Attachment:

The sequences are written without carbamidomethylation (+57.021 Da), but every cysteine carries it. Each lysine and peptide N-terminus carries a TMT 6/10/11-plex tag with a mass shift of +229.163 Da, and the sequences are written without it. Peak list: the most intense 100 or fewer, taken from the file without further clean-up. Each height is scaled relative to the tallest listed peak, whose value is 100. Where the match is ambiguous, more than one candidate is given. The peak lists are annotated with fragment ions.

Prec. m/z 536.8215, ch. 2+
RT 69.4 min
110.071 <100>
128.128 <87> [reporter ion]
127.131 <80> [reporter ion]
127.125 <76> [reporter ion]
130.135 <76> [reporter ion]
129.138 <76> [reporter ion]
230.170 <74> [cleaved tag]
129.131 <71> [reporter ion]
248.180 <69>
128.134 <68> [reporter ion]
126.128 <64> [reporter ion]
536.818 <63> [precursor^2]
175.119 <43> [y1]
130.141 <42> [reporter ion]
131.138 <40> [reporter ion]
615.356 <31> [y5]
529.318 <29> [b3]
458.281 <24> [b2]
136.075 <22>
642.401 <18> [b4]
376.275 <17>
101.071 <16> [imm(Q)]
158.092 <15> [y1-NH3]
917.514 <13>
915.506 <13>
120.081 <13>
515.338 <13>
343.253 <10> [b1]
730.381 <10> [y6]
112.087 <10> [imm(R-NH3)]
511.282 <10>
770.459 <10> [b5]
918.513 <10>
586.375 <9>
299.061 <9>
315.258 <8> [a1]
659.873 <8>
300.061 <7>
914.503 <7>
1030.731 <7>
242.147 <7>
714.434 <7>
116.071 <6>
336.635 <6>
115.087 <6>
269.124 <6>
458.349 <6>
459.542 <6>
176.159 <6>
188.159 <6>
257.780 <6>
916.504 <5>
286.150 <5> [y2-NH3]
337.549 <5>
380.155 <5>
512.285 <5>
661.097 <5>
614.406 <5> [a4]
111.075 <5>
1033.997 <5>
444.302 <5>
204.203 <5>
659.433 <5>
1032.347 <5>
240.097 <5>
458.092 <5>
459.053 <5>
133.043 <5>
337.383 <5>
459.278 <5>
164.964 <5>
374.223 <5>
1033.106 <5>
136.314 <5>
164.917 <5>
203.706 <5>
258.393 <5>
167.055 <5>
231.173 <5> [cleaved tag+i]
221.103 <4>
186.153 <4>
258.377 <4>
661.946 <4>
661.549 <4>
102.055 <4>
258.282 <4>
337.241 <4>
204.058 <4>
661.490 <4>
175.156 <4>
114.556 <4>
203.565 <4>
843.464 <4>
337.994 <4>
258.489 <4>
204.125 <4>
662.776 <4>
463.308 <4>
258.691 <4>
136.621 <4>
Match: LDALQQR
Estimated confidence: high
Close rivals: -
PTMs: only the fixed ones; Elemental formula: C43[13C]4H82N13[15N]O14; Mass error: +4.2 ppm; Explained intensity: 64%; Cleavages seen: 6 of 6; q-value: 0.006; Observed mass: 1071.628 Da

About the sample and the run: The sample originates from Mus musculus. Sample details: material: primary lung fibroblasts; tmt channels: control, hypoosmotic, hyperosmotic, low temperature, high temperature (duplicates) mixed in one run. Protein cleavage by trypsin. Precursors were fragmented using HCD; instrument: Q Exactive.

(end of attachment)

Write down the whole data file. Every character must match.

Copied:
The sequences are written without carbamidomethylation (+57.021 Da), but every cysteine carries it. Each lysine and peptide N-terminus carries a TMT 6/10/11-plex tag with a mass shift of +229.163 Da, and the sequences are written without it. Peak list: the most intense 100 or fewer, taken from the file without further clean-up. Each height is scaled relative to the tallest listed peak, whose value is 100. Where the match is ambiguous, more than one candidate is given. The peak lists are annotated with fragment ions.

Prec. m/z 536.8215, ch. 2+
RT 69.4 min
110.071 <100>
128.128 <87> [reporter ion]
127.131 <80> [reporter ion]
127.125 <76> [reporter ion]
130.135 <76> [reporter ion]
129.138 <76> [reporter ion]
230.170 <74> [cleaved tag]
129.131 <71> [reporter ion]
248.180 <69>
128.134 <68> [reporter ion]
126.128 <64> [reporter ion]
536.818 <63> [precursor^2]
175.119 <43> [y1]
130.141 <42> [reporter ion]
131.138 <40> [reporter ion]
615.356 <31> [y5]
529.318 <29> [b3]
458.281 <24> [b2]
136.075 <22>
642.401 <18> [b4]
376.275 <17>
101.071 <16> [imm(Q)]
158.092 <15> [y1-NH3]
917.514 <13>
915.506 <13>
120.081 <13>
515.338 <13>
343.253 <10> [b1]
730.381 <10> [y6]
112.087 <10> [imm(R-NH3)]
511.282 <10>
770.459 <10> [b5]
918.513 <10>
586.375 <9>
299.061 <9>
315.258 <8> [a1]
659.873 <8>
300.061 <7>
914.503 <7>
1030.731 <7>
242.147 <7>
714.434 <7>
116.071 <6>
336.635 <6>
115.087 <6>
269.124 <6>
458.349 <6>
459.542 <6>
176.159 <6>
188.159 <6>
257.780 <6>
916.504 <5>
286.150 <5> [y2-NH3]
337.549 <5>
380.155 <5>
512.285 <5>
661.097 <5>
614.406 <5> [a4]
111.075 <5>
1033.997 <5>
444.302 <5>
204.203 <5>
659.433 <5>
1032.347 <5>
240.097 <5>
458.092 <5>
459.053 <5>
133.043 <5>
337.383 <5>
459.278 <5>
164.964 <5>
374.223 <5>
1033.106 <5>
136.314 <5>
164.917 <5>
203.706 <5>
258.393 <5>
167.055 <5>
231.173 <5> [cleaved tag+i]
221.103 <4>
186.153 <4>
258.377 <4>
661.946 <4>
661.549 <4>
102.055 <4>
258.282 <4>
337.241 <4>
204.058 <4>
661.490 <4>
175.156 <4>
114.556 <4>
203.565 <4>
843.464 <4>
337.994 <4>
258.489 <4>
204.125 <4>
662.776 <4>
463.308 <4>
258.691 <4>
136.621 <4>
Match: LDALQQR
Estimated confidence: high
Close rivals: -
PTMs: only the fixed ones; Elemental formula: C43[13C]4H82N13[15N]O14; Mass error: +4.2 ppm; Explained intensity: 64%; Cleavages seen: 6 of 6; q-value: 0.006; Observed mass: 1071.628 Da

About the sample and the run: The sample originates from Mus musculus. Sample details: material: primary lung fibroblasts; tmt channels: control, hypoosmotic, hyperosmotic, low temperature, high temperature (duplicates) mixed in one run. Protein cleavage by trypsin. Precursors were fragmented using HCD; instrument: Q Exactive.